By: Rev. Martin Hawley
We departed our hotel in Miami about 4:45 am on Sunday and arrived at Miami International at approximately 5:30 am. The hotel where we had been put up for the previous night was actually a resort casino operated by a tribe of Florida Indians in the Everglades.
Our flight from Miami to Port-au-Prince departed about 7:00 am and we had a smooth flight across the stretch of Atlantic Ocean and islands lying between the tip of the Florida peninsula and Haiti. The flight path passed by the northeastern edge of Cuba and arrived in Port-au-Prince at 9:00 am local and Eastern Time. As we flew over the water’s edge near the shore of Haiti on our approach, the deep, vibrant blue-green color and tranquil character of the water was striking. I also noticed mountain peaks, rising precipitously from the Caribbean shoreline to several thousand feet above sea-level. Some were covered in trees and vegetation, but most were completely barren — utterly deforested.
Mid-flight we were given Haitian Immigration and Customs forms to fill out and told to fill them out and keep them at hand for the officials at the airport. The first impression you have when stepping-off the plane in Haiti for the first time is the hotness of the steady breeze blowing across the tarmac and also the way the plane disembarks using those old-fashioned rolling stairways — like something from an old movie — and this even in the case of a modern American Airlines Airbus 300! It was also a wake-up call to see the armed UN contingent guarding the airport runways and the terminal.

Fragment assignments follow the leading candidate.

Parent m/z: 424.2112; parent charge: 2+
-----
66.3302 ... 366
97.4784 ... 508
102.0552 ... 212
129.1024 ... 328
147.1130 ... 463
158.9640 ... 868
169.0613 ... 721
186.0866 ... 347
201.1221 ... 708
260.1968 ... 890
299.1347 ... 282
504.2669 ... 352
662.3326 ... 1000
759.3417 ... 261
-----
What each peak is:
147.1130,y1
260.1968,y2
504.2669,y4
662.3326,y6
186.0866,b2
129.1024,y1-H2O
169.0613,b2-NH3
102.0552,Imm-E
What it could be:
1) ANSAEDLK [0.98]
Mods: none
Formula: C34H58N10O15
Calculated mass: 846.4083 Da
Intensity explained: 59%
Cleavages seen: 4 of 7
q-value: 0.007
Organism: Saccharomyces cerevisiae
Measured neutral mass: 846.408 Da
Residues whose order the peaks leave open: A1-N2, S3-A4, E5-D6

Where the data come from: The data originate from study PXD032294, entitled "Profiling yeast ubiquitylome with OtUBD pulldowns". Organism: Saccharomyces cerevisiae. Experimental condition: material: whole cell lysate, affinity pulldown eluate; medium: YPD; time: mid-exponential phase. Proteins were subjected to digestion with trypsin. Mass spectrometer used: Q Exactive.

We formed a line in the newest part of the terminal with many returning Haitians and several Anglo missionaries in order to proceed through immigration. I greeted the agent with what pathetic French I knew and after some casual pleasantries I was welcomed and stepped from the immigration area unto Haitian national soil.
Once all of us cleared customs, we moved through a set of doors to the large adjoining baggage handling area. The Haitians did have conveyor belts for the bags to pass in front of the travelers for retrieval. However, I also watched the airport staff do much of the rest of the baggage handling, lifting, and sorting by hand. We had enough luggage that Crawford realized it would be simpler to use carts, and so he disappeared for a few moments and returned with just what we need to haul our bags out to our waiting Haitian friends. In leaving the baggage claim area, we passed by several more immigration and customs officers who gave our luggage the once over and quickly waived us on to the terminal main exit.
We paused at the front doors, and could plainly see the outside airport loading area packed with a mixture of Haitians awaiting returning family, those awaiting a quick traveler tip for helping with suit cases and such, an assorted crowd of the unemployed, and some regular airport staff. Among the faces we glimpsed in all the chaos, was our dear smiling brother Jean Paul! Behind his smile, though, we knew there lurked a genuine concern for our safety and a genuine anxiousness to get us loaded and on the way to Souls Winning Presbyterian Church, for time was running out for the start of morning worship.
The area around the airport terminal (by the way, the airport is named Toussaint Louverture International Airport) [see appendix on Toussaint*] was chaotic, with many Haitians milling about looking to do something for the Anglos to make a dollar or two in tips. Our guide Crawford had already arranged with a one-armed man named Jackson, a baggage-handling ‘Mafioso,’ to orchestrate the men necessary to handle all of our luggage in a timely and secure fashion. We left the fenced-in parking area and headed down the dusty, crowded streets of Port-au-Prince, moving quickly to get to Souls Winning Ministries in time for the Lord’s Day morning service. You must understand that the streets of Haiti are for the most part unpaved, rutted, pot-holed, and congested with all sorts of pedestrians, prone to cross in front of drivers with little thought or concern.